was born in Philadelphia, on March 20, 1856. He graduated Stevens School of
Technology in 1883. Fredrick and his partner won the doubles championship of
the United States at tennis in Newport in 1881. Frederick was a well-known character
in admin history. His improvements in engineering developed historic advances
in efficiency. Taylor was also credited with terminating the spirit of labor and
desensitizing workshops, making men into machines. In Taylors book of Principles, he proposed
that by enabling jobs to be more simple production would rise. Taylor additionally
evolved the concept that employees and supervisors should assist one another.
This was diverse from the method of work that was customarily done in companies
before. A manager during this time had little interaction with the employees,
as they left alone to generate the necessary product. Since no standard for
work existed at the time, and an employee’s highest incentive was sustained
employment, there were no incentives to work as quickly or as efficiently as
Frederick proposed that all workers
were motivated by money, if an employee did not complete an adequate amount in
a day, they did not earn the right to be funded as much as fellow employee who
was exceedingly productive. Frederick determined that the effectiveness
of the entire process could be significantly improved if each worker had better
tools. During this period of time, the tools used were universal for everyone.
A worker who had to dig through thick substances such as metal shavings would
end up with extremely heavy loads each time he dug in. The desired heaviness of
a shovel should be about 20 pounds a worker could lift that mass all day before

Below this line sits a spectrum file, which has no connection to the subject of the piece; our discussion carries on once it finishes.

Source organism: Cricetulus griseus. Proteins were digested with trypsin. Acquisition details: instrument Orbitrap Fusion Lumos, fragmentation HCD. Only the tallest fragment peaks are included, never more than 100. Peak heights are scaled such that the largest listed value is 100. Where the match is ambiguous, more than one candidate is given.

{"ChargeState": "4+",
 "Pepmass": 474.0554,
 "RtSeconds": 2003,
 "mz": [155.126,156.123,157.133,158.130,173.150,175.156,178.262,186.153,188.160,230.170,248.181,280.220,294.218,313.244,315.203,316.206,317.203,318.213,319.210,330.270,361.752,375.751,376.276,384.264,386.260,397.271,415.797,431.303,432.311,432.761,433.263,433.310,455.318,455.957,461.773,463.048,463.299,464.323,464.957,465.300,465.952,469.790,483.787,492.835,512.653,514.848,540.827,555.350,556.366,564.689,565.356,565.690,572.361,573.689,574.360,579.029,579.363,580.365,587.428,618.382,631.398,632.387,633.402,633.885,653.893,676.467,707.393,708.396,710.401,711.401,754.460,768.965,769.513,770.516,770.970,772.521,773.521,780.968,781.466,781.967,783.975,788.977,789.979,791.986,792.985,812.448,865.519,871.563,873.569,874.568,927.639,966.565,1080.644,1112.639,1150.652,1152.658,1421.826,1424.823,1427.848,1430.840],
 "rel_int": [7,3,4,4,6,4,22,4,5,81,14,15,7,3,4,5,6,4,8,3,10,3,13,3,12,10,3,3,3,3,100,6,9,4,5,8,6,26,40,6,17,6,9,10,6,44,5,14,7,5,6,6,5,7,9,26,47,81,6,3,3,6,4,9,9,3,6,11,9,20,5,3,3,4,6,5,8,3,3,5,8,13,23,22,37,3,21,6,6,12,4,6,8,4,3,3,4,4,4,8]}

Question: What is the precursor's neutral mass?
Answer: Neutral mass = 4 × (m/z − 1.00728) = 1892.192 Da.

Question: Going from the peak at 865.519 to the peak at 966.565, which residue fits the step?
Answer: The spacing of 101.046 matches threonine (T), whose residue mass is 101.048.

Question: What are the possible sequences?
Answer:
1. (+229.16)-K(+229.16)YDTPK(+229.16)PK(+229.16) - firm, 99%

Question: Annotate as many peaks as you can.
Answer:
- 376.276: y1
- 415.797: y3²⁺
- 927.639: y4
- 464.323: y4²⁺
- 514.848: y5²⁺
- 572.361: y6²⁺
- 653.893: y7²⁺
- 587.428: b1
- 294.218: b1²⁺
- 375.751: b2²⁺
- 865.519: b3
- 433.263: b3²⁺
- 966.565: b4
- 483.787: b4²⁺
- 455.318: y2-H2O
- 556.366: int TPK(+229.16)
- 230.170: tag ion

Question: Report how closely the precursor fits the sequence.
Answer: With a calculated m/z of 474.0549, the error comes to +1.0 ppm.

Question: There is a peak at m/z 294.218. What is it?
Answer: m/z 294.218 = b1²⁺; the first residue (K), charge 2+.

becoming tired later in their day of work. Instead of giving all the identical
shovels Fredrick administered workers dedicated shovels that where proper for different
types of jobs. The workers with the special shovels ended up getting a lot more
work done. The special shovels tripled the output of each worker, increasing
the laborer’s outputs from 17 to 60 tons of materials. Frederick
was not just proficient in the workshop his knowledge rolled over to tennis.
After coming up with an idea for a better tennis racket he invented an oval
contoured racket this led to over 50 percent of the wins of for the men’s team
for United States.
Fredrick’s advances in productivity
have transferred to today’s workforce and have since increased productivity 10-fold
if not more. By specializing tools of the trade for the right job he gave
workers what they needed to maximize production. In many ways, he revolutionized
the way corporations work today. By shaping laborers into employees, he made
the business run much more efficiently and kept workers with jobs. If Fredrick found
a worker not competent for a certain task he would reassign them to a different
one instead of just firing them. I think this was one of his most influential advances
and the most important ones carried over today. Today people are fairly
specialized in what they do most go to college to learn about the career they
were as in Fredrick’s time people took any job they could get. When workers are
happy and productivity the business was generally more productive and Fredrick knew
this. That’s why he worked so hard to improve the system to better the
workforce which in turn helped the hard-working people of the united states.
Frederick is a true forerunner
in the pioneering study of industrialized efficiency. Fredrick’s methods
continue to be of great effect throughout the world economy.